Writing your last will and testament can be complicated and overwhelming. Yet, becoming informed on matters concerning the estate may help you create a complete and comprehensive document.
According to Forbes, choosing the executor of the estate is an important detail of the estate plan. Keep in mind that if you fail to name an executor in your last will and testament, the court may appoint one for you.
What is the role of an estate administrator?
The estate executor, or administrator, is in charge of overseeing all matters during the probate process. Once he or she obtains certain documents, including the death certificates and the last will and testament, the administrator gathers all property and assets listed in the estate. It is up to the executor to protect the property from theft or vandalism during the probate process.
Any debts or expenses owed by the deceased, such as federal or state taxes, are then paid out of the estate’s value. The administrator must then locate the beneficiaries named in the will. The remaining property and assets are distributed to the appropriate heirs as directed by the deceased.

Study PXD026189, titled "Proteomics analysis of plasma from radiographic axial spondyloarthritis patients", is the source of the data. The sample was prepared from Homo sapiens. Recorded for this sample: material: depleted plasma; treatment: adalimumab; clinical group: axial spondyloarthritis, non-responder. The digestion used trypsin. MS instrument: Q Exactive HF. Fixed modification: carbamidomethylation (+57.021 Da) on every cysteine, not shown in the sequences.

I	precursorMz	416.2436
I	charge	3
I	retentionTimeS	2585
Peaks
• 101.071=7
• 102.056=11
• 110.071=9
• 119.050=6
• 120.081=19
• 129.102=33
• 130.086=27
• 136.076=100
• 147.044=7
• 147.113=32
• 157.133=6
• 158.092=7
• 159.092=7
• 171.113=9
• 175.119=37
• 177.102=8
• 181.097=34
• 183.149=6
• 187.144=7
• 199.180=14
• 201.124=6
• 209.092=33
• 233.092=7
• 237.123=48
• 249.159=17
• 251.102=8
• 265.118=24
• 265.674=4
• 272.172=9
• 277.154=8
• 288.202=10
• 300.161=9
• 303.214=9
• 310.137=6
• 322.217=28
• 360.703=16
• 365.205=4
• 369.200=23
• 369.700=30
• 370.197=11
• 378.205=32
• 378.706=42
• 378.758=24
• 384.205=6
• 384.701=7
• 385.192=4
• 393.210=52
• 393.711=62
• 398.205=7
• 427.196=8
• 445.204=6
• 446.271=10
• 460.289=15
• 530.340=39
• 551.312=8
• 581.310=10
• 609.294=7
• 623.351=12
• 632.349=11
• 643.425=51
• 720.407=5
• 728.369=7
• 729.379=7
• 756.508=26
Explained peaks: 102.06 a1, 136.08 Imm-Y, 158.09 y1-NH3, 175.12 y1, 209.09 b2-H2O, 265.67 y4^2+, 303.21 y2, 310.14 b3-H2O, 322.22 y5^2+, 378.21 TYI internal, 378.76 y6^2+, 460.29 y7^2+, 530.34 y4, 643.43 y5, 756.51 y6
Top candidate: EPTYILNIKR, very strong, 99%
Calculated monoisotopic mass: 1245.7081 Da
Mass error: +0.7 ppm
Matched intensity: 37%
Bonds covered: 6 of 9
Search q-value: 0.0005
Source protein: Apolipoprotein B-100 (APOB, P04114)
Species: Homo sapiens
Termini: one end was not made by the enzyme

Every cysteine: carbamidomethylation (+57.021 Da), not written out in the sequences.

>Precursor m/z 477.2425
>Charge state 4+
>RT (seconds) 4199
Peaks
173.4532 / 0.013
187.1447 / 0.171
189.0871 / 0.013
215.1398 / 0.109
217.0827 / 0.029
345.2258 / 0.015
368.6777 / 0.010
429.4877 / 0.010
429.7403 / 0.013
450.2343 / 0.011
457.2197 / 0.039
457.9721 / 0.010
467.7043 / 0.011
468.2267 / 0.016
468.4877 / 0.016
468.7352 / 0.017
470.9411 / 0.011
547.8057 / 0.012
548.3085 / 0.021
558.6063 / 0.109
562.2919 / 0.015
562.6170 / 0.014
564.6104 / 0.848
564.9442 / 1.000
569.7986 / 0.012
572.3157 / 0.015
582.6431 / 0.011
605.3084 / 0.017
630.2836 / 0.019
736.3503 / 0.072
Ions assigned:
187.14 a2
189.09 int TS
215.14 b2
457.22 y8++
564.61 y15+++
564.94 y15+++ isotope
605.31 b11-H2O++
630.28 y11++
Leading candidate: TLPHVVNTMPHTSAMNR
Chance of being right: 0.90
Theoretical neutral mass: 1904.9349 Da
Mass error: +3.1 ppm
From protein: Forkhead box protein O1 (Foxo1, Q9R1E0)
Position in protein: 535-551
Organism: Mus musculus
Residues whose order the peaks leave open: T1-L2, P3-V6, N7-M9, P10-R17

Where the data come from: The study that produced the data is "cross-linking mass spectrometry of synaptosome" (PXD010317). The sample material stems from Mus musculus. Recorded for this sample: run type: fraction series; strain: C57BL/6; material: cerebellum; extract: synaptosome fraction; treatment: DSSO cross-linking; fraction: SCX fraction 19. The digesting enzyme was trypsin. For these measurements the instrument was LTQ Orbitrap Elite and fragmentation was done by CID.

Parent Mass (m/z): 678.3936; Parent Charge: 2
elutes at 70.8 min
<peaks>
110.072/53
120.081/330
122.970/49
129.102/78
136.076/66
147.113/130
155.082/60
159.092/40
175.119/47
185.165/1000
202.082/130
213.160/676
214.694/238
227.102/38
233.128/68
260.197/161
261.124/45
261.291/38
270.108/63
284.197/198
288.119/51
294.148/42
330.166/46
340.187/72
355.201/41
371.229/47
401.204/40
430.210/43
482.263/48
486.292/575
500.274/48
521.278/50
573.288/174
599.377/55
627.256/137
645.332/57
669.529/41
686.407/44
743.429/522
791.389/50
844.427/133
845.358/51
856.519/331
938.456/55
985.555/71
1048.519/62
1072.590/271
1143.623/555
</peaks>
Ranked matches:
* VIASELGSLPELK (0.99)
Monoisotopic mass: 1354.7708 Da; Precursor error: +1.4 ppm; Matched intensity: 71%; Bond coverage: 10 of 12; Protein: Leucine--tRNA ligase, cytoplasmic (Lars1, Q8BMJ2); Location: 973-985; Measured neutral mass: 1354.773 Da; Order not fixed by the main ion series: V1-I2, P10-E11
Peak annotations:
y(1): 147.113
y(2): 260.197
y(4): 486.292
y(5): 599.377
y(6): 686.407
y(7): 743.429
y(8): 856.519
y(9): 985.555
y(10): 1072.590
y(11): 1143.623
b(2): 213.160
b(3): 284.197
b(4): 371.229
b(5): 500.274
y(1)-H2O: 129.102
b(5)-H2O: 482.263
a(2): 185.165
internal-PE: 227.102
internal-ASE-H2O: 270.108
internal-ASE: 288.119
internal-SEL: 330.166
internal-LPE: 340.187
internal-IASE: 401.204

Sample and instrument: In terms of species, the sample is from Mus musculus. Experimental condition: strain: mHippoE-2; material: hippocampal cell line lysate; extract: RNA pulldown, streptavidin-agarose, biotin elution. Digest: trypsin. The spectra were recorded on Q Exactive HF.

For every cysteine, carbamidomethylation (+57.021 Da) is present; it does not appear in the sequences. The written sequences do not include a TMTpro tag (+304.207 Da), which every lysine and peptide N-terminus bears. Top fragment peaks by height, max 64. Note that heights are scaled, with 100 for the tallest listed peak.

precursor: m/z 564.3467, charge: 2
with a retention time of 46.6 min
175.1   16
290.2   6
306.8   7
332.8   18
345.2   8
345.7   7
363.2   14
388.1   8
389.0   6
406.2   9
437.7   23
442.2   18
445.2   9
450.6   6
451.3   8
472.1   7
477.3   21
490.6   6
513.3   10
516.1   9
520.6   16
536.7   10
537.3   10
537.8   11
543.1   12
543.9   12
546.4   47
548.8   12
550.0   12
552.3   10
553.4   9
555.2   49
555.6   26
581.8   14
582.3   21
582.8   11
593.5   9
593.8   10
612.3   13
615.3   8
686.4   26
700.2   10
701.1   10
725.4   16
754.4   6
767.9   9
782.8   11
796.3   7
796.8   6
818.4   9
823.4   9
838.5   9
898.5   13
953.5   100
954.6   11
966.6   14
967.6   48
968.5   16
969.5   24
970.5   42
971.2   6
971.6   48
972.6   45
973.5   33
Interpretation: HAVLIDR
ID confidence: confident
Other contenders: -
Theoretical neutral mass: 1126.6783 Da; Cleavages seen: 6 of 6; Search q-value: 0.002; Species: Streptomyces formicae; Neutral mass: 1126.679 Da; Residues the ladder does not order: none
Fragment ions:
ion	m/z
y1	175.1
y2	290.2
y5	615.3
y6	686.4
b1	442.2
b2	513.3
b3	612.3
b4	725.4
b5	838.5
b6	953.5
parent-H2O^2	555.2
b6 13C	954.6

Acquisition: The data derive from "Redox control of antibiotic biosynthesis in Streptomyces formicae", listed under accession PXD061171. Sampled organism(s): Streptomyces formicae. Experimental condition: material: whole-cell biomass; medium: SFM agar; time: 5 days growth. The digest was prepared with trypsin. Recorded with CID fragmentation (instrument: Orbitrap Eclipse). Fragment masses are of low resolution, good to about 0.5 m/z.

What traits should you look for?
Not everyone is cut out for the responsibilities required of an estate executor. Before you choose a person to head up your estate, you may want to make sure he or she has the following traits:
- Detail oriented
- Punctual or able to meet tight deadlines
The administrator must have the time available to devote to taking care of matters. Furthermore, you should ask the person whether he or she is willing to take the position.